Two Christmases from opposite ends of the earth and opposite ends of my adulthood, writes Nikki Gemmell.
The first: One of the most isolated Christmases on earth and one of the most beautiful.
A secret water hole a bone-jarring ride from town. We were mainly Alice Springs locals, childless and godless the enormous, glittery roof of the southern sky would be our midnight cathedral.
We turned off the bitumen, bush bashing by a dry creek bed; billies, swags and cocktail glasses piled high in four-wheel drives.
Arrived at a billabong of exquisite coolness in heat so thick you could lick it.
First tasks: Selecting our dwarf desert pine and decking it in tinsel with all the solemnity of ceremony.
Then scaling a nearby bluff and sitting at the top, with our ritualistic margaritas, letting the beauty of the land soak in.
What followed: Several cloistered days of camp oven roasts, bush tea, lazy swims, camp fire stories and $10 gifts. We felt cool and exclusive and defiant all from somewhere else and all secretly relieved, I think, to be removed to some extent from the hooks of family obligation.
The second: Fast forward 20 years. From 45°C to two. A clenching cold in the cram of London's Notting Hill, surrounded by a raucous bunch of Aussie orphans and their kids.
A Christmas organised entirely by email. Banned: faces flushed with exhaustion, arguments, stress. Everyone brought a gift of food. We’d all done the family pressies, church and phone calls home that morning. The focus: a meal of celebration among a group of like-minded people.
Planning began a month ahead. Gourmet cooks would do the turkey and tatties.
Killer shoppers would do the desserts (all with Johnny Carson on that one: "The worst gift is a fruit cake. There is only one fruit cake in the entire world, and people keep sending it to each other.")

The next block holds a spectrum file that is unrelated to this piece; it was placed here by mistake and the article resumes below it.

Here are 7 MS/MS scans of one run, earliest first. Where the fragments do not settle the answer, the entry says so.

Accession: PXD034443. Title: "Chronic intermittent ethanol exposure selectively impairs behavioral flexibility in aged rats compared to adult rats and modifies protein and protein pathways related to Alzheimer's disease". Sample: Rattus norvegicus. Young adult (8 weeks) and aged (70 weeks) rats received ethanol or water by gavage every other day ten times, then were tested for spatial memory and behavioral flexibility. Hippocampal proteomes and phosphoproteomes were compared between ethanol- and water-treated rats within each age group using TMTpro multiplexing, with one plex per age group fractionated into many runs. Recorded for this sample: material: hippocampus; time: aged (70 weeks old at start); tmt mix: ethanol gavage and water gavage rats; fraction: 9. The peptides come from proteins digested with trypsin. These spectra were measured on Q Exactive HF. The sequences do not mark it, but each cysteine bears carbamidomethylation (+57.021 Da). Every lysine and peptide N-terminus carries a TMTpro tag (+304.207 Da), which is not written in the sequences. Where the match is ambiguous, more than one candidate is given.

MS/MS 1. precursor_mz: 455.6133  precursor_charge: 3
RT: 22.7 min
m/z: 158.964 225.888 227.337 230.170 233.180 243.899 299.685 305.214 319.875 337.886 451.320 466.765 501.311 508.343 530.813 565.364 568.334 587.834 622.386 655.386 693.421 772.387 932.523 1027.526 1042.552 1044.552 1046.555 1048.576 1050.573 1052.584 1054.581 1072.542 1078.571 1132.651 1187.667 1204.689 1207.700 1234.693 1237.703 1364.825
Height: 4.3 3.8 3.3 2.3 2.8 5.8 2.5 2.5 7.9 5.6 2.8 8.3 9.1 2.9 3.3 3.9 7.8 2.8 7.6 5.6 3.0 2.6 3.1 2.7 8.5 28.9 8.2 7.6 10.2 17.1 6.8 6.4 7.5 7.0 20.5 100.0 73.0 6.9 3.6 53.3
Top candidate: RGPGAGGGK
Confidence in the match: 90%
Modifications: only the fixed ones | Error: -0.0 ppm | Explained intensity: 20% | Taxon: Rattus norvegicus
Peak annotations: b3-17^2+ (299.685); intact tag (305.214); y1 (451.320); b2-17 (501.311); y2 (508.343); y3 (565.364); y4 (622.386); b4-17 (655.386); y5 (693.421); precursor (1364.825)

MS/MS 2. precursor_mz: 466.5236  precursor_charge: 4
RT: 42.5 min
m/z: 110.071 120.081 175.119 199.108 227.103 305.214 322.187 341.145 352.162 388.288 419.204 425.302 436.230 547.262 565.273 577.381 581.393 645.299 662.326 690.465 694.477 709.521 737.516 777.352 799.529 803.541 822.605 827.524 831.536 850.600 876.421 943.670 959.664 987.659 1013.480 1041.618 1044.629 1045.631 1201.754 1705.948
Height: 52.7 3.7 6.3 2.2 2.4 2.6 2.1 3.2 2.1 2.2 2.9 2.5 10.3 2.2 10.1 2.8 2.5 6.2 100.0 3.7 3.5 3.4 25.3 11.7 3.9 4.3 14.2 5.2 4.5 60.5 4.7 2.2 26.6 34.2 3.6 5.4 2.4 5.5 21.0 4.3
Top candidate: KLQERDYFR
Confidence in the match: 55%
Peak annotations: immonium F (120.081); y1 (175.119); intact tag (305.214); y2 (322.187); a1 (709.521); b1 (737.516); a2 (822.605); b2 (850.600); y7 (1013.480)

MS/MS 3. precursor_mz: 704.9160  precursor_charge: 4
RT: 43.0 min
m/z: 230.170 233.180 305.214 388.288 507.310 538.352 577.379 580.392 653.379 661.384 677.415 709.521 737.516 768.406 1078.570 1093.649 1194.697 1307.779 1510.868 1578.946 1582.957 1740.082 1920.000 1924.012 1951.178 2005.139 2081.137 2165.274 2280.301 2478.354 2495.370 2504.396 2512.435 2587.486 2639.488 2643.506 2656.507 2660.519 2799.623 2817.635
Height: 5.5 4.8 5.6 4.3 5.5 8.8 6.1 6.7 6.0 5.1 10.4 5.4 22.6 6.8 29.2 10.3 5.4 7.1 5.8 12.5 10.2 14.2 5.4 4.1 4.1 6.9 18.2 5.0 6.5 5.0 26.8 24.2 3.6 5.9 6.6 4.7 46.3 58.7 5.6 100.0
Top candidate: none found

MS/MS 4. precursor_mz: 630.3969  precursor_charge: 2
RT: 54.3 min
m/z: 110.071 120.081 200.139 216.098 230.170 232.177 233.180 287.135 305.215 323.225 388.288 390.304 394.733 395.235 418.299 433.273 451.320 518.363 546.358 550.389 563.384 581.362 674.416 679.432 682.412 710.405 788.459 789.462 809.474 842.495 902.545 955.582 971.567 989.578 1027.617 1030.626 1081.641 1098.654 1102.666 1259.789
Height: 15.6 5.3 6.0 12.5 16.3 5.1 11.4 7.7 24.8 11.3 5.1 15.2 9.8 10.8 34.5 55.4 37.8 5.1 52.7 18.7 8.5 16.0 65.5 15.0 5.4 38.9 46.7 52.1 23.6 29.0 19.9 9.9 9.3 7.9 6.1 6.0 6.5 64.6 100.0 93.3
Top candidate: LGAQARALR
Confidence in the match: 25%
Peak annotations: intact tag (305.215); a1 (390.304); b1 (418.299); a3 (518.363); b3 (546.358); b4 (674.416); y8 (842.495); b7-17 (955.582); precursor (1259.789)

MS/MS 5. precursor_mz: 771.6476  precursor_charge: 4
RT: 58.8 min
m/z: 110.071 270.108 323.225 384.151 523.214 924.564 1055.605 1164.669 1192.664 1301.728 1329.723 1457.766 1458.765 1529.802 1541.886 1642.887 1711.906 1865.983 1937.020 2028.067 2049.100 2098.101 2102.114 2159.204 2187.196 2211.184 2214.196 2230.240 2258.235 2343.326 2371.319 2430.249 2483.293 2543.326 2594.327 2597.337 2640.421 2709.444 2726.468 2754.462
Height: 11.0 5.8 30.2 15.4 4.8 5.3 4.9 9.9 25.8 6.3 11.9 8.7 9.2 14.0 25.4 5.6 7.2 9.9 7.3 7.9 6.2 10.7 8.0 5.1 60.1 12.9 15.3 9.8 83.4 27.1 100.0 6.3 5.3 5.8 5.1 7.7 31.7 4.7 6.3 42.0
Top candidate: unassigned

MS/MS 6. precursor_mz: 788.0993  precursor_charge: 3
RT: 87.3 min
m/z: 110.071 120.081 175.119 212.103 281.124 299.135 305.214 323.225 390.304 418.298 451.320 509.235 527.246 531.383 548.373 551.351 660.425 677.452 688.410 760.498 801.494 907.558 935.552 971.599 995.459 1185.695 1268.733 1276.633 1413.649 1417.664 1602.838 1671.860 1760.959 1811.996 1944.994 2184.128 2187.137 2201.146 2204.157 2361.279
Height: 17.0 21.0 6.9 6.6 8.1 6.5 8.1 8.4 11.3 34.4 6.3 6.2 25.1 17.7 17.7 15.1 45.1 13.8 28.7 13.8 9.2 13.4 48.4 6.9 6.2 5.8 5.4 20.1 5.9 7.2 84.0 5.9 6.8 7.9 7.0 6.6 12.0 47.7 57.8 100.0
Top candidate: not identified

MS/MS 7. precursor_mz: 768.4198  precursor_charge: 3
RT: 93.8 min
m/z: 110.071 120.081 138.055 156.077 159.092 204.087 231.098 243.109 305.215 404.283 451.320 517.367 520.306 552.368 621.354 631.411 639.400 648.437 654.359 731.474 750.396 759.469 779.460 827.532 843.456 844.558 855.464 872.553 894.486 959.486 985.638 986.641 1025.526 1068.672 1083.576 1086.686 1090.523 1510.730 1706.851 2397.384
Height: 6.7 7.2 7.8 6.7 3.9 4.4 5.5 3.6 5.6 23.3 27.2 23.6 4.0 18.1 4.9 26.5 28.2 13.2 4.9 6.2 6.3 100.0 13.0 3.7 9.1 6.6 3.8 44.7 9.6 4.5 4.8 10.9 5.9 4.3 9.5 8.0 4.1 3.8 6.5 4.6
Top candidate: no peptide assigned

Everyone brought favourite (Aussie) wines. We provided the house, champagne and Tim Tams! (We’d also snuck in Nutri-Grain for breakfast, from a wildly expensive Notting Hill deli an extremely rare treat.)
As the woman of the house, I was joyous. Could it be possible I wouldn’t be run ragged by days of preparation? I’d end up as relaxed as my guests? The idea felt gloriously democratic, utterly simple and beyond reach.
Everyone male and female did their bit. Serving drinks, dishing food, clearing up, child-minding.
I surrendered to the relaxing; and as the matriarch of a busy family home, that was a first. It was a feast of light hearts and much, much laughter from beginning to end.
It was a Christmas that felt defiantly modern, but also, weirdly, full of grace.
A day stripped of rampant materialism; at its core was the simple idea of sharing a feast with beloved friends and giving thanks for good fortune.
It felt like the perfect day fresh and joyous but most of all, easy. It hadn't been emotionally draining in any way.
And you know what? We've done an Aussie Christmas like that, in London, ever since. Even sometimes, gloriously with distant relatives from Oz who’ve travelled over especially for it. Like my mum.
Your say: What is your favourite Christmas memory?
Video: The perfect Christmas ham